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Ephraim L. Davis

EPHRAIM L. DAVIS, Tionesta, was born in Conewango township, Warren Co., Penn., November 18, 1836, and is the youngest of the twelve children of Greeley and Lucy (Dow) Davis. His mother was of English extraction, being the daughter of Hon. John Dow, of Reading Centre, Steuben Co. (now Schuyler), N.W. John Dow was the second settler at Watkins, the now famous Watkins Glen, at the head of the beautiful Seneca Lake. He was a man of commanding appearance and great natural ability, and was soon recognized as a leader. Among the many public offices he held in his adopted county was member of the assembly, four terms, sitting with the then young Martin Van Buren who afterward became president of the United States; he was also judge of the county court eighteen years, and held many other local positions of trust and responsibility. He was a near relative of Lorenzo Dow, the once famous pioneer preacher. He died in 1847, at the advanced age of eighty-two years, being then the oldest Fremason in the State of New York.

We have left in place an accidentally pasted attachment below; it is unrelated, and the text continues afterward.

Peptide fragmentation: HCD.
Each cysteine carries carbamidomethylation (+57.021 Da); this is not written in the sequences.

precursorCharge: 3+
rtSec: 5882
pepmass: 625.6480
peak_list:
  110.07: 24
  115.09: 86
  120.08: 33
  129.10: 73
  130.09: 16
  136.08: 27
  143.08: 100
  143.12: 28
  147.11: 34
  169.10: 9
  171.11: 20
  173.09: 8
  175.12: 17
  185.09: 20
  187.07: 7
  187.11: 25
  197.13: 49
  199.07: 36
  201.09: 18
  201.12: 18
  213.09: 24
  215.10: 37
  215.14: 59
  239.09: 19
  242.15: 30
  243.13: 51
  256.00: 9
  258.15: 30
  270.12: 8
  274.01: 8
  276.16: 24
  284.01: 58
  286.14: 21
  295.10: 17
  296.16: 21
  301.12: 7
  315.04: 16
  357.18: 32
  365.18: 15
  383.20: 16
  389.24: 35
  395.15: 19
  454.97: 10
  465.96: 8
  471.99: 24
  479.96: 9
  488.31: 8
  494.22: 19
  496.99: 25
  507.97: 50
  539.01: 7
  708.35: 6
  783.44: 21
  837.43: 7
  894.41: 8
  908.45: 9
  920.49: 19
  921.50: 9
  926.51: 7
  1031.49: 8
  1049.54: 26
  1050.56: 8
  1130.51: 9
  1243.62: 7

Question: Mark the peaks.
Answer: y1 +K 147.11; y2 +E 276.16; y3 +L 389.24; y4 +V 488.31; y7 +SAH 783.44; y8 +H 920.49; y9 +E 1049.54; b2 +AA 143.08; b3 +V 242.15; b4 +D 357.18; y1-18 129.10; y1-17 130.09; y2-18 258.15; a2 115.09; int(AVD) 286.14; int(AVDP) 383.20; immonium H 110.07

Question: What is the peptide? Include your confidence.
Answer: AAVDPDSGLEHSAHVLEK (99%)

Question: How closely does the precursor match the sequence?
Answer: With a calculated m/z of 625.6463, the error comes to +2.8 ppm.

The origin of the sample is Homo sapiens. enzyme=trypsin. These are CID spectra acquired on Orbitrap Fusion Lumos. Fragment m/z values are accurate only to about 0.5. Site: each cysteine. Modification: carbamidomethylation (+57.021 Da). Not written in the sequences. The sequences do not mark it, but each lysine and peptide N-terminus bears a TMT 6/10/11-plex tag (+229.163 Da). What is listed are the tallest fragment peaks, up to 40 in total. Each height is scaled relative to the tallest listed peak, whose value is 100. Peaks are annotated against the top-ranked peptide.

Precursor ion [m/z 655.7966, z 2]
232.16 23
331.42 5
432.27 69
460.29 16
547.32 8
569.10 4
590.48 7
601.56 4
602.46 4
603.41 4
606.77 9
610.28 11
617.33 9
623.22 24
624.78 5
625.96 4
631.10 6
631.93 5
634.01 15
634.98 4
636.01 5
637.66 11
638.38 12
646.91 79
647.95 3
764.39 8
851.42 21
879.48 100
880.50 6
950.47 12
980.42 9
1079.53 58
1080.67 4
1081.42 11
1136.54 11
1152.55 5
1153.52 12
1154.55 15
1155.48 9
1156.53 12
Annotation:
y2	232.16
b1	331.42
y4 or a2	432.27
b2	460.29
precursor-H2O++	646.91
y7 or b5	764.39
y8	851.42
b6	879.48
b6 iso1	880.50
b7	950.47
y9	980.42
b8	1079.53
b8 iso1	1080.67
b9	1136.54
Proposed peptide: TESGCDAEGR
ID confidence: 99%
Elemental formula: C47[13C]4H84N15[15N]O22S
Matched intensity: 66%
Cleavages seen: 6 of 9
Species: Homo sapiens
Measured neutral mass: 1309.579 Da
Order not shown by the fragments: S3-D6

Lucy (Dow) Davis was born in Watkins, N.Y., October 10, 1792, and died in the borough of Tionesta, Forest Co., Penn., in 1868. She was a woman of limited education, but had a strong taste for reading and (which she imbibed from her father), and was possessed of a wonderful memory and penetration. She soon became known in the community in which she lived as a person of extensive knowledge in history, literature and the politics of the day. It is said that she had read every President's message and State paper from George Washington down to the time of her death. She was the mother of twelve children, all of whom lived to become men and women and married.
Greeley Davis was of Welsh extraction, born August 4, 1787, in Saratoga county, N.Y., and died at Pleasantville, Venango Co., Penn., June 15, 1863. He was married to Lucy Dow, at Reading, N.Y., in 1811. During the war of 1812 he enlisted in the American army, and for meritorious services received a land warrant. Some years after his marriage he removed from the State of New York to the wilds of Warren county, Penn., where L.H. Davis and Ephraim L. Davis (the subject proper of this sketch) were born. Selling out his home there, he removed to Pleasantville, where he lived on a farm until his death, which took place when he was in his seventy-sixth year.